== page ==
Today, I attended a press conference with the controversial Tokyo governor Shintaro Ishihara. He is infamous for his blunt, very non-PC way of speaking and highly conservative views. He seems to enjoy this reputation quite a bit, as he laughingly commented when a gaggle of photographers began snapping away at the initial photo opportunity, “I’m so notorious!” Indeed.
The bulk of his talk was given over to a discussion of his planned purchase of the three of the Senkaku Islands by the Tokyo Metropolitan government and castigating the Japanese Foreign Ministry for failing to stand up for the Japanese national interest.
The Senkaku Islands, or Daioyu in Chinese, were a part of China from the mid 14th century. They were annexed by Japan in the first Sino-Japanese war, given over to US administration after World War II, and returned to Japanese control in 1972 as part of the Okinawan Islands. Ownership of the islands has been disputed by both the Chinese and Taiwanese since the early 70s, not doubt partially because of discoveries of natural gas reserves in the area, as well as fishing rights.
Currently, the national government rents the islands from their private owners, and although they are nominally a part of Ishigaki City, the government has prevented the city from developing or otherwise using the islands because of their sensitive nature.
Wikipedia actually has a pretty good breakdown of the issue from both sides, and I think reasonable people could disagree about which country has the best claim to the islands, which is why none of the national governments involved particularly want to press for a resolution of the dispute, in my opinion.
Ishihara, however, clearly believes that the islands undeniably belong to Japan, and expressed disdain for anyone who thought differently. He repeatedly railed against the Ministry of Foreign Affairs, saying they were derelict in their duties and that there weren’t any officials there who really cared about Japan and its prestige on the world stage anymore.
His distaste for the dirty workings of diplomacy was more than obvious. He cited a few cases where we felt the ministry had been ineffectual or acted against national interest, including the incident two years ago when a Chinese fishing boat rammed two Japanese Coast Guard vessels in disputed waters near the islands. The captain and crew were subsequently released to China without being prosecuted.
Certainly, one could argue that the face lost there was a failure of the Ministry of Foreign Affairs, but what was the alternative? To refuse to back down in all cases, driving your two countries (and the US) to war over a minor incident perpetrated by private citizens in which no one died? An outbreak of hostilities over something so trivial wouldn’t be the stupidest thing to ever happen in international relations, but it certainly wouldn’t be a diplomatic success.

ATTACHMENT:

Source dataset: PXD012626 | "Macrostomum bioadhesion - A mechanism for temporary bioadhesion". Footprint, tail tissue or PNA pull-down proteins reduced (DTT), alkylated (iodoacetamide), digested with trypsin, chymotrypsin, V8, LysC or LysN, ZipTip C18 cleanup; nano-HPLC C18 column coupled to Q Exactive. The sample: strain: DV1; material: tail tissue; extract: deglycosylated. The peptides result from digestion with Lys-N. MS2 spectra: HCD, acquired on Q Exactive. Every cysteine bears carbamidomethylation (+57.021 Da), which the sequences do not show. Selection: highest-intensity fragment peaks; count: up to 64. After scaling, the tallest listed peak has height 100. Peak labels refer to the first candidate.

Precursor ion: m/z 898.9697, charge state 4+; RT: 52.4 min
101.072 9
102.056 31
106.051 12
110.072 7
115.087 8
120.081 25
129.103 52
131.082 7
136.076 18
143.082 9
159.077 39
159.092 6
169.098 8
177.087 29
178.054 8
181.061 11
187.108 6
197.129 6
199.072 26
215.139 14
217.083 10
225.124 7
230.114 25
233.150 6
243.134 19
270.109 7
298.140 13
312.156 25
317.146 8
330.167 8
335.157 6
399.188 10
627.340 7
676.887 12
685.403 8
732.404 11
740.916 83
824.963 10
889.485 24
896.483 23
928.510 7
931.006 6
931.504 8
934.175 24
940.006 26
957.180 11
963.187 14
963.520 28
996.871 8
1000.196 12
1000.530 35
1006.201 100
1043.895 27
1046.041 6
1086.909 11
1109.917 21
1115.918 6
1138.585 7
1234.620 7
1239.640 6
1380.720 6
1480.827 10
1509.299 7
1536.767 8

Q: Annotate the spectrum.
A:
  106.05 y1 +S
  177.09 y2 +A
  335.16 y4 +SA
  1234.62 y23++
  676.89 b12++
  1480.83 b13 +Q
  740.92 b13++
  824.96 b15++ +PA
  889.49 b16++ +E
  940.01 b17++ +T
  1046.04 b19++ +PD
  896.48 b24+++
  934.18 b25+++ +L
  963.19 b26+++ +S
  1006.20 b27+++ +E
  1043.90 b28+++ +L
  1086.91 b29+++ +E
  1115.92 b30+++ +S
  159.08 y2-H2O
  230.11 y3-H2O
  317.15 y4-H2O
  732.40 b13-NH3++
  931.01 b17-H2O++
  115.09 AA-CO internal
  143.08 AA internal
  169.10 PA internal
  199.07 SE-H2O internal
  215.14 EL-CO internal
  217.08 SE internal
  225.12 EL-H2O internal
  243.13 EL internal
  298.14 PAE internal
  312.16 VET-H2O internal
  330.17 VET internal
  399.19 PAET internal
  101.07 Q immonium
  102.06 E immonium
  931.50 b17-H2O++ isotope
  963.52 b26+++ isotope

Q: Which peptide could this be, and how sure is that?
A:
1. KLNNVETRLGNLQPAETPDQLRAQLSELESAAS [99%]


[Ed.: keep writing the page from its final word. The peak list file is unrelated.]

The problem with Ishihara is basically that he is so convinced of his own rightness that he can neither bend nor allow for the reasonableness of the opposite position. At the same time, he has the prickly pride of the Japanese right-wing towards any slight. I shudder to think what he would get up to on the national level, considering the damage he can do to foreign relations as a governor, particularly when he commented that the government should be more like the military, with the people at the top making decisions and the people at the bottom following. Yikes.
The odd thing is that he actually comes across as a rather likeable guy. Being opposed to many of his policies, being polar opposites in political orientation, and knowing some of the atrocious, regressive things he has said in the past about women, foreigners and gays, I was prepared to despise him. But I think he honestly spoke his mind without a trace of the rabid fanaticism or calculated political populism I expected, and he seemed a bit surprised that anyone would find his ideas so controversial. If he wasn’t in a position of power, I would probably call him a lovable old crank. I can see why so many voters in Tokyo find him appealing, at least. Kind of like Sarah Palin in the US, but smarter, of course, much smarter.
Incidentally, much like Palin and her “real Americans”, Ishihara called the citizens of Tokyo (or at least those opposed to hosting the Olympics) “spoiled” and said they were “almost a different species from the rest of the Japanese”. And yet he gets reelected…
In any event, it was an interesting talk and I’m glad I had the opportunity to go. I can’t say it changed my mind on his policies, but it did humanize him a bit in my eyes. Though I’ll be the first to admit that as I’m a foreign woman, Ishihara probably doesn’t give a damn about my opinion.